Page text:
The Southeast continues to lie under a mass of frigid air that came over the pole from Siberia, as I discussed in my post yesterday. This morning many record low temperatures were set, including a new record low for Key West, FL of 50 degrees. Fortunately, the winds were a bit lighter today so it did not feel quite as chilly as yesterday. Also fortunately, this air is starting to move off to the east as the next weather system approaches, bringing in warmer air from the south along with some snow and sleet. With the cold air came the peculiar reversal of temperatures that made North Carolina and other parts of the Southeast colder than Alaska. The map below from ClimateReanalyzer.org shows the size of the anomaly we are in, compared to the rest of the globe, which is relatively much warmer, especially the high Arctic, which is observing its third lowest amount of sea ice for the date since measurements began in 1979, according to NOAA.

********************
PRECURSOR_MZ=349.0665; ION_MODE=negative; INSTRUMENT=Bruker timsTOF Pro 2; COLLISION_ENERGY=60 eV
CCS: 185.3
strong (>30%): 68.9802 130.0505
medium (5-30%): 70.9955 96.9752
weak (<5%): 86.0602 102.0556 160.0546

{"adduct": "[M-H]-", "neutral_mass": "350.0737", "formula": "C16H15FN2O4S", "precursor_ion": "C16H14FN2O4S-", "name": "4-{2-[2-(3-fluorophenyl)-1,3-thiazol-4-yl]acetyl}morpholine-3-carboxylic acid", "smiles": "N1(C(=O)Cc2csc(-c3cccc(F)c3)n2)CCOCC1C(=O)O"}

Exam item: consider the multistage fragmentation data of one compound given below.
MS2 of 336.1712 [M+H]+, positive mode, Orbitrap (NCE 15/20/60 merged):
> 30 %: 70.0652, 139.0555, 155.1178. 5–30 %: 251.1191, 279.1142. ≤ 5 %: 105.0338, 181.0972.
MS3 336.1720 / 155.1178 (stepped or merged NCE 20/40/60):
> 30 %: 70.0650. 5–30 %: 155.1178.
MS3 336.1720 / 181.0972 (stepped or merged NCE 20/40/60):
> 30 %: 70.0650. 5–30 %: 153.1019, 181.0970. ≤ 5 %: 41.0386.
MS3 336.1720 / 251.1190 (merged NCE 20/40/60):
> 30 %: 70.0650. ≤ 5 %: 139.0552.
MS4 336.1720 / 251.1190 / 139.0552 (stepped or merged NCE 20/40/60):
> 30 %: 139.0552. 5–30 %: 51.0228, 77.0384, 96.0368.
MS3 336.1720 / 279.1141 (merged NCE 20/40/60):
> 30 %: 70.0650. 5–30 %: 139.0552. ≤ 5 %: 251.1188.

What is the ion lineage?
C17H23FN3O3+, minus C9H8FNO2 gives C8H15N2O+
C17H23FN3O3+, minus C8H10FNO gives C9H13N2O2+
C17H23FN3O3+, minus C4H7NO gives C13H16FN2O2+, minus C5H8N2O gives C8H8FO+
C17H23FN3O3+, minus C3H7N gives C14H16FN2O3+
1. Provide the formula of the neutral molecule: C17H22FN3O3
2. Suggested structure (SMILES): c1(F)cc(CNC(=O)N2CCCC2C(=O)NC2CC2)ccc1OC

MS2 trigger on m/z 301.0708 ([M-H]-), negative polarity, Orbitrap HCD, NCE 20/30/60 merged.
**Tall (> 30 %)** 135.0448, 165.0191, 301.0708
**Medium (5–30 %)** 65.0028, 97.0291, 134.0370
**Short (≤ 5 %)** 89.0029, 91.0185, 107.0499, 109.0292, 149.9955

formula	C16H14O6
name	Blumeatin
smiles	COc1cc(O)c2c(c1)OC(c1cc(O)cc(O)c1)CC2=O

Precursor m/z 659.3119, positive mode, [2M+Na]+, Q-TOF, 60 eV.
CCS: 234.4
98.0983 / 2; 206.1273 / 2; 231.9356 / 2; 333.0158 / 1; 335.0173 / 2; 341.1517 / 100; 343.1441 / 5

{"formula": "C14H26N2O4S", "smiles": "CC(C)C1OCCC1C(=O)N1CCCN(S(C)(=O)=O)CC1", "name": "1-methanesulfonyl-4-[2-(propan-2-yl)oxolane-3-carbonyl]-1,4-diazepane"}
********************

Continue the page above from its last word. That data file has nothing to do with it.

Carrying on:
The rankings map from SERCC for this morning’s low temperatures show that for almost all stations, the low temperature was the lowest or second lowest every recorded for that station. The maximum temperatures on Thursday and Friday also set records across most of the area for lowest maximum temperature ever recorded for the date, in many cases breaking the old record by several degrees. A few more minimum and maximum temperature records may be broken tomorrow in North Carolina and Virginia as the cold moves to the east and clouds and precipitation move into the western parts of the Southeast.
The CoCoRaHS blog had a nice description of the weather pattern that is bringing us this cold air (link).
I’m still waiting to hear about agricultural impacts from the cold, but with freezing temperatures extending far into the Florida peninsula, I am expecting there to be some significant problems. If you have any to report, please post a comment.
For comparison, you might be interested in this blog post from Dr. Cliff Mass of the University of Washington, who discusses the warmth along the West Coast and how much it looks like projections for the area for 2070 under some global warming scenarios. For the Southeast, it feels more like the 1970s!